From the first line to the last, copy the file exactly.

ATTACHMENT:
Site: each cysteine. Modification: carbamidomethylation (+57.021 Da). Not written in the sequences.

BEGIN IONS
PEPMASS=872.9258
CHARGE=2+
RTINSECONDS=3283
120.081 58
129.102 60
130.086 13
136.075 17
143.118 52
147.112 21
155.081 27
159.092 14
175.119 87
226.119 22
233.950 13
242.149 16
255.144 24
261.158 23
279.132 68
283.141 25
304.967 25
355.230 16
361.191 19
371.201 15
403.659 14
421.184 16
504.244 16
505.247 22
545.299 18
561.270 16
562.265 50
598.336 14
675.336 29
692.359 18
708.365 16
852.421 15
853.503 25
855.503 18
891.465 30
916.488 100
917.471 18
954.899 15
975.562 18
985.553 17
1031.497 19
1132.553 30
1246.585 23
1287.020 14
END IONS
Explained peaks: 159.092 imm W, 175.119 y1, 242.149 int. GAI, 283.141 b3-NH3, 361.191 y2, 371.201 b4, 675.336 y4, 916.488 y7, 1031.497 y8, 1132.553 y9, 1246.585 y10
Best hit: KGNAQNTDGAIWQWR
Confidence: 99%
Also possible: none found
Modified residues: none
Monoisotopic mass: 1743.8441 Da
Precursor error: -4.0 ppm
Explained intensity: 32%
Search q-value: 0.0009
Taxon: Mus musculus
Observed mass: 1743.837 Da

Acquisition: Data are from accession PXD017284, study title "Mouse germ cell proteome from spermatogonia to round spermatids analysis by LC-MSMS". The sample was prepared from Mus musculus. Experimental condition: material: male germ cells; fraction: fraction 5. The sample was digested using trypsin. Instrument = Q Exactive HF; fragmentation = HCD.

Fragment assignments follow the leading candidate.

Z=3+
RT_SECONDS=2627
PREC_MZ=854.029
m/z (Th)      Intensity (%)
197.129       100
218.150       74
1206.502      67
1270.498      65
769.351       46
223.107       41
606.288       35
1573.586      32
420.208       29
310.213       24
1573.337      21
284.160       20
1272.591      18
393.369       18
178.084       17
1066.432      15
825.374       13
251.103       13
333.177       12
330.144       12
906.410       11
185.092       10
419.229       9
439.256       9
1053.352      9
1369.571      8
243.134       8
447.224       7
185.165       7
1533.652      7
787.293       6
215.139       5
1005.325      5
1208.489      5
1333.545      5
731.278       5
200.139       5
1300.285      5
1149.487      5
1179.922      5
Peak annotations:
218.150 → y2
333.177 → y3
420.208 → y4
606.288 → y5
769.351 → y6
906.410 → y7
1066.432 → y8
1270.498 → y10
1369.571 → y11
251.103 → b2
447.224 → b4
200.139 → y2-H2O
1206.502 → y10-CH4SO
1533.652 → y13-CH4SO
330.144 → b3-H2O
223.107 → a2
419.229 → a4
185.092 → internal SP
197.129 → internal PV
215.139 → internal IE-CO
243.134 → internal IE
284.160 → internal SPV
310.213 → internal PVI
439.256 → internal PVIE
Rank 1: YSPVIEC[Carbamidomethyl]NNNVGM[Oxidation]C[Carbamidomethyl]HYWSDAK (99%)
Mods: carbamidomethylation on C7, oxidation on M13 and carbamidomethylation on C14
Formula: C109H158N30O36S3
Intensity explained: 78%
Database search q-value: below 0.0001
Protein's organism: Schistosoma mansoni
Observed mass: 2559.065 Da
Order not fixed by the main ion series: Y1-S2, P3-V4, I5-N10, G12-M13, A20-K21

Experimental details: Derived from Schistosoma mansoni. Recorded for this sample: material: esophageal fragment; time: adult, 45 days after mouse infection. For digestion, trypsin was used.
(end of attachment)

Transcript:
Site: each cysteine. Modification: carbamidomethylation (+57.021 Da). Not written in the sequences.

BEGIN IONS
PEPMASS=872.9258
CHARGE=2+
RTINSECONDS=3283
120.081 58
129.102 60
130.086 13
136.075 17
143.118 52
147.112 21
155.081 27
159.092 14
175.119 87
226.119 22
233.950 13
242.149 16
255.144 24
261.158 23
279.132 68
283.141 25
304.967 25
355.230 16
361.191 19
371.201 15
403.659 14
421.184 16
504.244 16
505.247 22
545.299 18
561.270 16
562.265 50
598.336 14
675.336 29
692.359 18
708.365 16
852.421 15
853.503 25
855.503 18
891.465 30
916.488 100
917.471 18
954.899 15
975.562 18
985.553 17
1031.497 19
1132.553 30
1246.585 23
1287.020 14
END IONS
Explained peaks: 159.092 imm W, 175.119 y1, 242.149 int. GAI, 283.141 b3-NH3, 361.191 y2, 371.201 b4, 675.336 y4, 916.488 y7, 1031.497 y8, 1132.553 y9, 1246.585 y10
Best hit: KGNAQNTDGAIWQWR
Confidence: 99%
Also possible: none found
Modified residues: none
Monoisotopic mass: 1743.8441 Da
Precursor error: -4.0 ppm
Explained intensity: 32%
Search q-value: 0.0009
Taxon: Mus musculus
Observed mass: 1743.837 Da

Acquisition: Data are from accession PXD017284, study title "Mouse germ cell proteome from spermatogonia to round spermatids analysis by LC-MSMS". The sample was prepared from Mus musculus. Experimental condition: material: male germ cells; fraction: fraction 5. The sample was digested using trypsin. Instrument = Q Exactive HF; fragmentation = HCD.

Fragment assignments follow the leading candidate.

Z=3+
RT_SECONDS=2627
PREC_MZ=854.029
m/z (Th)      Intensity (%)
197.129       100
218.150       74
1206.502      67
1270.498      65
769.351       46
223.107       41
606.288       35
1573.586      32
420.208       29
310.213       24
1573.337      21
284.160       20
1272.591      18
393.369       18
178.084       17
1066.432      15
825.374       13
251.103       13
333.177       12
330.144       12
906.410       11
185.092       10
419.229       9
439.256       9
1053.352      9
1369.571      8
243.134       8
447.224       7
185.165       7
1533.652      7
787.293       6
215.139       5
1005.325      5
1208.489      5
1333.545      5
731.278       5
200.139       5
1300.285      5
1149.487      5
1179.922      5
Peak annotations:
218.150 → y2
333.177 → y3
420.208 → y4
606.288 → y5
769.351 → y6
906.410 → y7
1066.432 → y8
1270.498 → y10
1369.571 → y11
251.103 → b2
447.224 → b4
200.139 → y2-H2O
1206.502 → y10-CH4SO
1533.652 → y13-CH4SO
330.144 → b3-H2O
223.107 → a2
419.229 → a4
185.092 → internal SP
197.129 → internal PV
215.139 → internal IE-CO
243.134 → internal IE
284.160 → internal SPV
310.213 → internal PVI
439.256 → internal PVIE
Rank 1: YSPVIEC[Carbamidomethyl]NNNVGM[Oxidation]C[Carbamidomethyl]HYWSDAK (99%)
Mods: carbamidomethylation on C7, oxidation on M13 and carbamidomethylation on C14
Formula: C109H158N30O36S3
Intensity explained: 78%
Database search q-value: below 0.0001
Protein's organism: Schistosoma mansoni
Observed mass: 2559.065 Da
Order not fixed by the main ion series: Y1-S2, P3-V4, I5-N10, G12-M13, A20-K21

Experimental details: Derived from Schistosoma mansoni. Recorded for this sample: material: esophageal fragment; time: adult, 45 days after mouse infection. For digestion, trypsin was used.